Wednesday, July 10, 2013

First Application by PAB of New Guidelines On Patentable Subject Matter

Re Application 2,306,540, CD 1334, Pitney Bowes / Postal Tax Information System
Re Application 2,344,781, CD 1336, Progressive Directrac / Insurance Monitoring System

These two decisions from the PAB and Commissioner of Patents are the first to address patentable subject matter since the FCA decision, 2011 FCA 328, and since the revised Guidelines on Examination Practice Respecting Computer-Implemented Inventions PN2013-03, released in March. As discussed in my previous post, the Guidelines repudiated the earlier contribution approach, which asked whether inventive contribution was itself patentable subject matter, in favour of an approach which asks whether the invention as claimed is patentable subject matter. The effect of this change is to allow a broader range of valid claims. So, on the contribution approach, a computer implemented invention in which the inventive contribution lay in an ingenious algorithm would not be patentable unless there were some ingenuity in its implementation, whereas under the more recent approach, it will be patentable if the invention is implemented in a machine or other system which is statutory subject matter, regardless of where the inventive ingenuity is found.

These decisions illustrate the approach set out in the Guidelines. In CD 1336 the inventive concept appears to be the idea of basing insurance rate on driver risk factors derived from real-time monitoring, rather than on risk categories, and providing insurance premium information back to the driver. (I say this appears to be the inventive concept, because, as is often true in judicial decisions as well, the inventive concept as stated by the PAB is basically a paraphrase of the claims, rather than an identification of the point of inventiveness which sets the invention apart from the prior art.) As I understand it, the system would in effect say to a driver “Your GPS system shows you have been speeding a lot this month. Unless you start driving at the speed limit, your premiums will go up by $X.” This idea might be characterized as a business method, but that characterization was irrelevant to the PAB’s analysis:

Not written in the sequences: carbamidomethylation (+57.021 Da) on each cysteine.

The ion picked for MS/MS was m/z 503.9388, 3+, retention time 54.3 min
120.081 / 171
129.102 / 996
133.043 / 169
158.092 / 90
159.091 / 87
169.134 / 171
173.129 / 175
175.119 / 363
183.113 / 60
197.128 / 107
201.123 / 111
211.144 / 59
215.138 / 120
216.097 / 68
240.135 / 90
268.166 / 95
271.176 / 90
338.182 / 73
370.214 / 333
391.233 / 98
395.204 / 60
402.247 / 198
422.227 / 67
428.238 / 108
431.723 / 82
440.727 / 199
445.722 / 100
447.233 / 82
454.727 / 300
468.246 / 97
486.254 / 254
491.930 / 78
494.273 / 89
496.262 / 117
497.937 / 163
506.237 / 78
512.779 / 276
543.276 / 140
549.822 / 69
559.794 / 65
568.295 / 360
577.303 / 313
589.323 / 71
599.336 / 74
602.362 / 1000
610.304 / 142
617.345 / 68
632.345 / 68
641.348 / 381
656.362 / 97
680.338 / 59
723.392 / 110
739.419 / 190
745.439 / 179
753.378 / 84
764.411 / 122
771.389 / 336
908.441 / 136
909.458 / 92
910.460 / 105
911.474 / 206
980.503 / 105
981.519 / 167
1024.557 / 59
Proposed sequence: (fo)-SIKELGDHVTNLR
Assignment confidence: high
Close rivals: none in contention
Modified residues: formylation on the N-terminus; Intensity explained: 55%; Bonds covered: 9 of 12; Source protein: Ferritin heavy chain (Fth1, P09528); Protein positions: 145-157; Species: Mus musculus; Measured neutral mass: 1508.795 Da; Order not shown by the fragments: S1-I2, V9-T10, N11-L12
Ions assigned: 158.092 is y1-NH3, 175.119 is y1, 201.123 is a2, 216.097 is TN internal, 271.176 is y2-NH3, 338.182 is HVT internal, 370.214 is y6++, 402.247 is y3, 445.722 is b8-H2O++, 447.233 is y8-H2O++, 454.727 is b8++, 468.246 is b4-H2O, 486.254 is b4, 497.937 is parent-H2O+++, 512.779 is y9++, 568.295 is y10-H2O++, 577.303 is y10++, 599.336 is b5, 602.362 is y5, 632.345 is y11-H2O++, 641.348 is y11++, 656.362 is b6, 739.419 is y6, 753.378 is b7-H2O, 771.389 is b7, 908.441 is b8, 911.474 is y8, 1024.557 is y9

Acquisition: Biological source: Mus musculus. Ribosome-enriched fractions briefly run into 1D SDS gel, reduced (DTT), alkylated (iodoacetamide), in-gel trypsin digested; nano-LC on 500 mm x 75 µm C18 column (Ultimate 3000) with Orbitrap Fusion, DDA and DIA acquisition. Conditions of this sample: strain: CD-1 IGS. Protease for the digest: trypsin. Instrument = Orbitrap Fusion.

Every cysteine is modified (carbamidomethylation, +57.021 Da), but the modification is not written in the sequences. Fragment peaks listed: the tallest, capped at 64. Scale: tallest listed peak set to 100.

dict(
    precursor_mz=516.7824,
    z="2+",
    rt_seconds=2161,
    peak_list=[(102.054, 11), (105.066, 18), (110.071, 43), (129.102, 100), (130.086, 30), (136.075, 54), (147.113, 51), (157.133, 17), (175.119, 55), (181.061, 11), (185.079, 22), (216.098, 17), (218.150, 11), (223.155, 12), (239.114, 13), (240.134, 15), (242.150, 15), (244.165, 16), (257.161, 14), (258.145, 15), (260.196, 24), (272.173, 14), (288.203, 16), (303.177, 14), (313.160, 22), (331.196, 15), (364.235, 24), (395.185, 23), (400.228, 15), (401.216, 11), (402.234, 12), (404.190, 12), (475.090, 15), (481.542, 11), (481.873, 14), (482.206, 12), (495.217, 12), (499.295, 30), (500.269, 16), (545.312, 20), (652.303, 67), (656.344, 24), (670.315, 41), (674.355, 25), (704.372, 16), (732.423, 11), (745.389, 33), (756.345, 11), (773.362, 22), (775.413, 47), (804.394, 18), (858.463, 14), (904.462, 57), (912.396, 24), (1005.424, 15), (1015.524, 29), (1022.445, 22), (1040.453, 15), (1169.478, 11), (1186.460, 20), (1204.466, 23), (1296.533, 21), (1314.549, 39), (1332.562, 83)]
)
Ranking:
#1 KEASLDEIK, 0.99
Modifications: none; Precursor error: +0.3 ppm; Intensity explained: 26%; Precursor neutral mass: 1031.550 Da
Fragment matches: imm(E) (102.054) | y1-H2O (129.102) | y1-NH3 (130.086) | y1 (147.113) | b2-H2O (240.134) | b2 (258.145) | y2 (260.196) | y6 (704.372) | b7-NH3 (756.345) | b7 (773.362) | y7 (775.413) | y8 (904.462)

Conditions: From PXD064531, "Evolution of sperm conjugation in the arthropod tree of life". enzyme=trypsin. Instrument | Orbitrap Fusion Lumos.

82. The monitoring of operating characteristics limitation being essential, the claimed subject matter not being merely abstract, and the subject matter not being otherwise excluded from patentability, the panel finds that method claims 1-9 and system claims 10-17 are directed to statutory subject matter.

That is, regardless of whether the inventive concept is a business idea, the claim is to a system, which is patentable subject matter, and not merely to the idea in the abstract. The decision in CD 1334 is very much to the same effect. (The claims at issue in CD 1336 were nonetheless refused on the basis of obviousness, while those in CD 1334 were allowed, subject to clarifying amendment.)

In my post on the FCA decision I argued that the crucial paragraph 63 contained two different and contradictory ideas. Consequently:

If the Patent Office wishes to refuse a patent in which the inventive step lies in a business idea, it will focus on the first aspect of [63], and say that "the only inventive aspect of the claimed invention is the [business idea]" which is to be assimilated to a mathematical formula, and is therefore unpatentable. On the other hand, if the Patent Office wishes to grant the patent, it will focus on the second aspect of [63] and says that on a purposive construction the business idea is "only one of a number of essential elements in a novel combination," just as software patents were granted on the basis that the invention pertains "to a useful system" and "more than calculations are involved."

In CD 1336, the PAB focused on the second aspect of [63], saying “The feature 'determining the cost of insuring', although a mathematical calculation "is not the whole invention but only one of a number of essential elements in a novel combination,'" with the result that the claimed invention was patentable subject matter. It appears from the Guidelines and these two decisions, that CIPO has settled on this interpretation of As I argued in my post on the Guidelines, this is the correct approach, as it is consistent with the SCC Shell Oil decision.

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